I cannot even begin to imagine what daily life is like for those desperate people who find themselves with no option but to live in the sewers. The dangers are obvious – serious illness, drowning, being nibbled at by rats – and then there are the local ‘death squads’ who make it there business to ‘cleanse’ the area of the most vulnerable people; they view the children and adults who are forced through fear and cruel necessity to live in such degrading and appalling conditions, as easy targets. Their humanity is denied as they are shot or set fire to.
And so their story is devastating and heartbreaking, but despite their overwhelming difficulties, their humanity does shine through; what is revealed amidst the dank, stinking sewers are human beings who have somehow managed to retain a sense of humour and a resilience that is staggering. They fight the odds each day and somehow manage to make it through intact.
And then there are those who, despite spending their formative years as a member of a despised group, have managed to get a job, find a place to live, and a family of their own. Here there is hope in abundance.
To adequately portray life in such a challenging and dangerous setting via film is an almost impossible undertaking. Nonetheless, this is exactly what the maker of the short documentary film ‘Living in the Sewers of Columbia‘ has done. The film shows those who live in the sewers as real people, with unique personalities, challenges and dreams. In a society that pushes them to the extremes, we get to see them for what they really are – people just like us.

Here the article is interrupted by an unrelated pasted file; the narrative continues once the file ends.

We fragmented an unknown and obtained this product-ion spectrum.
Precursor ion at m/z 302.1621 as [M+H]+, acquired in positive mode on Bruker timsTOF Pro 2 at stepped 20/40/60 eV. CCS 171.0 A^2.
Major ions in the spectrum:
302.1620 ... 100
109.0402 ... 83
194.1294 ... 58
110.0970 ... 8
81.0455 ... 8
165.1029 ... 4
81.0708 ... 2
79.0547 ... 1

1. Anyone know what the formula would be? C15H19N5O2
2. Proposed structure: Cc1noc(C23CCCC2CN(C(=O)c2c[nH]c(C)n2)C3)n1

I found ‘Living in the Sewers of Columbia‘ to be akin to an extended meditation on the marginalized and a powerful call to deep reflection. Perhaps it wasn’t coincidence that my morning bible reading the day I watched this film was Deuteronomy 15:7-11 –
“If among you, one of your brothers should become poor, in any of your towns within your land that the Lord your God is giving you, you shall not harden your heart or shut your hand against your poor brother, but you shall open your hand to him and lend him sufficient for his need, whatever it may be. Take care lest there be an unworthy thought in your heart and you say, ‘The seventh year, the year of release is near,’ and your eye look grudgingly on your poor brother, and you give him nothing, and he cry to the Lord against you, and you be guilty of sin. You shall give to him freely, and your heart shall not be grudging when you give to him, because for this the Lord your God will bless you in all your work and in all that you undertake. For there will never cease to be poor in the land. Therefore I command you, ‘You shall open wide your hand to your brother, to the needy and to the poor, in your land.’
Columbia is a Christian country, yet like every other Christian country the rich are l0ved more than the poor, whilst the marginalized and despised count for nothing. We may always have the poor in our midst, but we are commanded to give them the dignity they deserve and offer them hope for the future.